Price was a “natural talent”, according to GB Boxing performance director Rob McCracken, still her coach today, but she had worked extremely hard even to reach Sheffield.

Welsh boxer Kyren Jones, who boxed for Team Wales with Price at the 2014 Commonwealth Games, remembers how different her life was to the rest of the Welsh team.

“We would work all week and then try to recover over the weekend,” he told BBC Sport Wales.

“But Lauren, she was out Friday and Saturday nights, working for her grandparents, driving a taxi. She was just relentless. He’s someone I’ve always admired.

Price remembers “carrying drunks to and from Cardiff” while chasing his Olympic dream.

Video caption, Lauren Price: World title fight is ‘just the beginning’

Gold in Tokyo and MBE

Price won gold at the delayed Tokyo Olympics, fulfilling her life’s ambition by beating China’s Li Qian, the world champion, in the final.

Sadly, grandfather Derek was not there to see him, having died in November 2020 from dementia.

Price, who always showed her grandfather his medals, returned home and placed her gold medal next to the vase containing his ashes.

“He played a major role in my life and career and when I won gold you saw me look up,” Price said. “I think he despised me that day. Regardless, he and my grandmother will always be a big part of my life.

“He was my number one fan.”

Awarded an MBE for her services to sport, Price’s childhood dreams had all come true before she even turned professional.

“Reach for the moon and if you don’t make it, you’ll always land on the stars”

Price moved to the professional ranks after the Olympics, admitting her phone “blew up” with offers from all the major British boxing promoters.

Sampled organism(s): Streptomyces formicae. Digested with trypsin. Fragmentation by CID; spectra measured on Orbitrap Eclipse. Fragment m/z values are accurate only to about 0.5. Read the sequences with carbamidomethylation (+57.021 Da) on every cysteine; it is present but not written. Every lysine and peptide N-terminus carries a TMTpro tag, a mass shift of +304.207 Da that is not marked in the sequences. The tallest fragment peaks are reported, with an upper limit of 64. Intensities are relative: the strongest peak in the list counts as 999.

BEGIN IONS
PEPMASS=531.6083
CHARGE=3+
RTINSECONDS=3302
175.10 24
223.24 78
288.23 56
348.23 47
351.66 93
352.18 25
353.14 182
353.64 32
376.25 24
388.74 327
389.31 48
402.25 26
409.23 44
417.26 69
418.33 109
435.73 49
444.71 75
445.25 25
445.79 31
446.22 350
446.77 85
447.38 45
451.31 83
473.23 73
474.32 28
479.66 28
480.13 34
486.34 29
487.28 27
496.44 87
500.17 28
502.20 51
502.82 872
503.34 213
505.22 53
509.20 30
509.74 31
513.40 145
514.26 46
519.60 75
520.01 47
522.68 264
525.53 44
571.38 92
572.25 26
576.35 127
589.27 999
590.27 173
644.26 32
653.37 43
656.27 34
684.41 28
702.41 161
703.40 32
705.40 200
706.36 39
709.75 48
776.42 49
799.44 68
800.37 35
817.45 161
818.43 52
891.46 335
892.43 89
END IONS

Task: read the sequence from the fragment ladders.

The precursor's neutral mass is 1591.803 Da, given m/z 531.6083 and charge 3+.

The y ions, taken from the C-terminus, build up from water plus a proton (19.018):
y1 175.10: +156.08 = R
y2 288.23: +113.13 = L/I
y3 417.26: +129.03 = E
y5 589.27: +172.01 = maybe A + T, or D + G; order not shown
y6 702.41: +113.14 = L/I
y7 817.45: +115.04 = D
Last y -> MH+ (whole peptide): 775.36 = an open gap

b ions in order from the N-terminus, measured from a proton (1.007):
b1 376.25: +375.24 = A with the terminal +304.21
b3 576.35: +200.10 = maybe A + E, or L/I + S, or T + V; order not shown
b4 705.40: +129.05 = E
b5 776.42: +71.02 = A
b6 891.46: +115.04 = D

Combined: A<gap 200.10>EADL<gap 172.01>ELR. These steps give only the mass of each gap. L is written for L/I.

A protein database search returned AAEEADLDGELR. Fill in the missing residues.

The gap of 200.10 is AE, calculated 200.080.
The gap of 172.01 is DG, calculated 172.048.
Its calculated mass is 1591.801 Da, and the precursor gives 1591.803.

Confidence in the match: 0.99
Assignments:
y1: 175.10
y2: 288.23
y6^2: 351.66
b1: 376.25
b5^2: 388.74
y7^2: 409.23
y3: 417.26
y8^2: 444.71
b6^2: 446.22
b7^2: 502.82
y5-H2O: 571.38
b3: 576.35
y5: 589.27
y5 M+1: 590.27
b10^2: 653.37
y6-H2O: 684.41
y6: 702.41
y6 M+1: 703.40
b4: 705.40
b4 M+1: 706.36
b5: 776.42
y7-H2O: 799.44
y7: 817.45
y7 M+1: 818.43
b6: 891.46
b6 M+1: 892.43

She chose to join the Boxxer stable and fight on Sky Sports and has looked extremely impressive in the welterweight division, winning every round of her six professional fights.

Now, however, she fights top welterweight Jessica McCaskill in a bid to make history as Wales’ first women’s world champion.

Wales’ 13th world champion Joe Cordina is confident his friend will get the job done.

“It’s within reach for her, all she has to do is grab it now,” he said.

“I hope she enjoys every second of it.” Fighting for a world title in her home country is special, she should soak it up. I believe she will win, but she may not fight again in Cardiff.

Another Welsh former world champion, Barry Jones, says Price is a “special” talent.

“McCaskill is a top 10 fighter pound for pound… on paper it’s a big ask, it’s even too big a ask,” he said.

“But I think Lauren wins and I think she does it. If she frustrates her with her movement, Price will get to work and put on a dominant performance. I think she will organize a masterclass.

Price believes his time has come to add his name to the greats of Welsh boxing.

“I haven’t stepped out of my comfort zone yet, I’ve won every round of every professional fight I’ve had, I’ve had fun. I think Jessica is going to be my toughest test, she’s going to ask me questions,” she added.

“But I believe I will win and also put in a classy performance. There’s so much more to come from me that people haven’t seen yet.

“As my grandmother told me: ‘Reach for the moon and if you don’t make it, you’ll still land on the stars.’ »

You can watch Lauren Price vs. Jessica McCaskill for the welterweight world title on BBC Two WalesSaturday May 11 at 9:00 p.m. BST and later on request.

BBC Wales was also granted exclusive access to the Price camp in the days leading up to the fight.